And like Brisbane, there is great seafood, but a lot of it is bullshit.
Laura Reiley of Tampa Bay writes the restaurant’s chalkboard makes claims as you enter from the valet parking lot. At the hostess stand, a cheery board reads, “Welcome to local, farm-fresh Boca.”
Amy and I were in Phoenix in 2007, and went to a Coyotes game, and I eventually had to turn to the asshole sitting behind us, going on about how he had this cougar in Boca and tell him to shut the fuck up.
But food fraud and hucksterism is a growth business.
Brown butcher paper tops tables and lettuces grow along a wooden wall. In a small market case, I see canned goods from here and produce from somewhere. Check the small print: blackberries from Mexico and blueberries from California.
With the tagline “Local, simple and honest,” Boca Kitchen Bar Market was among the first wave of farm-to-table restaurants in Tampa Bay to make the assertion “we use local products whenever possible.” I’ve reviewed the food. My own words are right there on their website: “local, thoughtful and, most importantly, delicious.”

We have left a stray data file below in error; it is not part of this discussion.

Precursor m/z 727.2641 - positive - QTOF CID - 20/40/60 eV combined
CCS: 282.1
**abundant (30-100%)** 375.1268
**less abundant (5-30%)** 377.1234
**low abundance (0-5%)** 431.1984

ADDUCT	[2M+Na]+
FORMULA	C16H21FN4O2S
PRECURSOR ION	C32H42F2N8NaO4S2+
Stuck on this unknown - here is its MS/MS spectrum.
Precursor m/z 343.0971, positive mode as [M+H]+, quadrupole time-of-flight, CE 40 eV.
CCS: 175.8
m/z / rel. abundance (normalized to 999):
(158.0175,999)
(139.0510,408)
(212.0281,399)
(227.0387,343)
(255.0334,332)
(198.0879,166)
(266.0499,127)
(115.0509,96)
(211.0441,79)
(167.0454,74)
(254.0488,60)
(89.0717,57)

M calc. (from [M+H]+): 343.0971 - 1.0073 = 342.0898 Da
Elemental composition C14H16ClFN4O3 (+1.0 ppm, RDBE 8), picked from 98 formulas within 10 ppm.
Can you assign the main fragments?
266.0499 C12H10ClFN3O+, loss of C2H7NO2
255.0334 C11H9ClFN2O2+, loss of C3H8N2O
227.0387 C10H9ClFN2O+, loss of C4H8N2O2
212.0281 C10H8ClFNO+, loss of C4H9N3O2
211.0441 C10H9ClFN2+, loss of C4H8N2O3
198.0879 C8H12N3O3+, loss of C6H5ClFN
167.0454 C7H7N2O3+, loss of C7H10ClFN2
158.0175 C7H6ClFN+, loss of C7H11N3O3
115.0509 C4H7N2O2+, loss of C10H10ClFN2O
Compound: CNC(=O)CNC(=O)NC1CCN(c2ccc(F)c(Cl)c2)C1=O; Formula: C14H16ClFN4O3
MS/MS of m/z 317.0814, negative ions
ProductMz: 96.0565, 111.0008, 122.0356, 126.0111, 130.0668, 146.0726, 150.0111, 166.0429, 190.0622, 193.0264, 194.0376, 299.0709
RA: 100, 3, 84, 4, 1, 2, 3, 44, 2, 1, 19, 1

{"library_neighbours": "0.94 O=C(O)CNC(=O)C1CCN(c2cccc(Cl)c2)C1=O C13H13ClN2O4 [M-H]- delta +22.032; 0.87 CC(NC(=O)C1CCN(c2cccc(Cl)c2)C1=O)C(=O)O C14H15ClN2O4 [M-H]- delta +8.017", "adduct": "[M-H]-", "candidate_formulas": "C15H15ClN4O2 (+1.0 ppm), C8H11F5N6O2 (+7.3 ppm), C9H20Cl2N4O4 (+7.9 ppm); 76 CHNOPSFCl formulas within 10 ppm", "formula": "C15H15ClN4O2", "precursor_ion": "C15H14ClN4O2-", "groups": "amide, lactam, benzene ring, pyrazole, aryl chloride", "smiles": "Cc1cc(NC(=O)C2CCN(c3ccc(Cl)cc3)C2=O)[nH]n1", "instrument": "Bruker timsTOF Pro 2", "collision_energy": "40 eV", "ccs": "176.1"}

But i’ve been had, from the snapper down to the beef.
It’s not just Boca. At Pelagia Trattoria at International Plaza, the “Florida blue crab” comes from the Indian Ocean.
Mermaid Tavern in Seminole Heights shouts “Death to Pretenders” on its menu, but pretends cheese curds are homemade and shrimp are from Florida.
At Maritana Grille at the Loews Don cesar, chefs claim to get pork from a farmer who doesn’t sell to them.
This is a story we are all being fed. A story about overalls, rich soil and John Deere tractors – I grew up with Massey-Fergusons — scattering broods of busy chickens. A story about healthy animals living happy lives, heirloom tomatoes hanging heavy and earnest artisans rolling wheels of cheese into aging caves nearby.
More often than not, those things are fairy tales. A long list of Tampa Bay restaurants are willing to capitalize on our hunger for the story.
And it’s all 21st century snake oil.
PEOPLE WANT “LOCAL,” and they’re willing to pay. Local promises food that is fresher and tastes better; it means better food safety; it yields a smaller carbon footprint while preserving genetic diversity; it builds community.
If you eat food, you are being lied to every day.
The food supply chain is so vast and so complicated. It has yielded extra-virgin olive oil that is actually colored sunflower oil, Parmesan cheese bulked up with wood pulp, and a horsemeat scandal that, for a while, rendered Ikea outings Swedish meatball-free.
Everywhere you look, you see the claims: “sustainable,” “naturally raised,” “organic,” “non-GMO,” “fair trade,” “responsibly grown.” Restaurants have reached new levels of hyperbole.